If your partnership is going out of business, you want to formally dissolve the partnership to make sure that your liability for partnership debts ends and that one of your partners can no longer bind you to a business deal (making you personally liable for it) without your knowledge or agreement.
First, you and your business partners need to vote to dissolve the partnership. Record the decision in writing.
You'll want to discuss the responsibilities of each partner regarding the debts and any future liabilities of the partnership. For instance, if Partner #1 pays off his half of the partnership's debt but Partner #2 fails to pay off his half (or files for bankruptcy), creditors can still come after Partner #1 for the rest of the partnership's debts.
If your partnership is insolvent, consult a lawyer. If there aren't enough business funds to pay partnership debts and liabilities, the partners should seek the advice of a business lawyer to protect their interests. Connect with a local business lawyer.
Be sure to record your agreements regarding how you'll handle present and future liabilities in writing. Without a written agreement that one partner was to pay a certain portion of the debt, or to pay a certain debt, the other partners are still liable for that partners debt and can be sued for the full amount. Even with a written agreement, in the above example, if Partner #2 fails to pay his share of the debt, and he has no assets or files for bankruptcy, Partner #1 might not be able to collect any money from him. That's why it makes sense to hire a lawyer if the partnership itself can't pay all of its debts before folding.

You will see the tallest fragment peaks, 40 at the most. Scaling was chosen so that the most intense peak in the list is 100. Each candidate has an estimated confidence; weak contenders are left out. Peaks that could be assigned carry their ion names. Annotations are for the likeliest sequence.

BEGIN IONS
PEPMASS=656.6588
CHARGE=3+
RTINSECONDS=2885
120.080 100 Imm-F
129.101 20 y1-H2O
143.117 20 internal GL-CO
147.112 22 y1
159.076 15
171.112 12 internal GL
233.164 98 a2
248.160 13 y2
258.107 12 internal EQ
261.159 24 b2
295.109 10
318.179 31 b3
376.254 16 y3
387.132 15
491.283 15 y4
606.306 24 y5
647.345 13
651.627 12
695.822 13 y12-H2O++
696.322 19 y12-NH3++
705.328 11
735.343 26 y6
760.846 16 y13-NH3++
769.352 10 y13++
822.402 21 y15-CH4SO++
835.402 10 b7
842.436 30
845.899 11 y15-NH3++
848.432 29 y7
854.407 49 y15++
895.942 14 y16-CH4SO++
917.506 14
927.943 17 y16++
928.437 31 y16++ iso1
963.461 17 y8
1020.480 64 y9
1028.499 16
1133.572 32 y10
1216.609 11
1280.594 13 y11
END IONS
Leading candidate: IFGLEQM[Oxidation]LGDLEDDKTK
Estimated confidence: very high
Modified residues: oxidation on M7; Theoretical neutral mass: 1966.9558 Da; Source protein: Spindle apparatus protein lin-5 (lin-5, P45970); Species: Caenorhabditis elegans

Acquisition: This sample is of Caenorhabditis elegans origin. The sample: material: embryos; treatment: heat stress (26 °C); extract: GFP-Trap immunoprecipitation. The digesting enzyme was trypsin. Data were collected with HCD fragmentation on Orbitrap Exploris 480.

It's a good idea to file your state's dissolution of partnership form (available from your state's secretary of state or corporations division website) as additional proof that the partnership has been terminated. Typically, filing a partnership dissolution form with the state isn't legally required unless you filed paperwork with the state when you formed your partnership. (For instance, in California, a partnership needs to file a certificate of dissolution form only if it filed a statement of authority with the secretary of state when the partners formed the partnership.) But, to make it clear that you are no longer in a partnership or liable for its debts, it makes sense to file the partnership dissolution form anyway.
It also makes sense to publish a notice in the local newspaper that your partnership is no longer in business. This puts creditors on notice that the partnership, as well as any of the partners, can no longer incur debts. This is especially important for partnerships, because any partner can bind the partnership to a deal without letting the other partners know. You could be on the hook for debts you don't know about.
These are only the technical steps of winding down your partnership. There are many other practical steps to closing your business that can affect your future liability: notifying your creditors, liquidating and distributing the business's assets, and negotiating the settlement of partnership debts with creditors. For more information, see our section on Going Out of Business.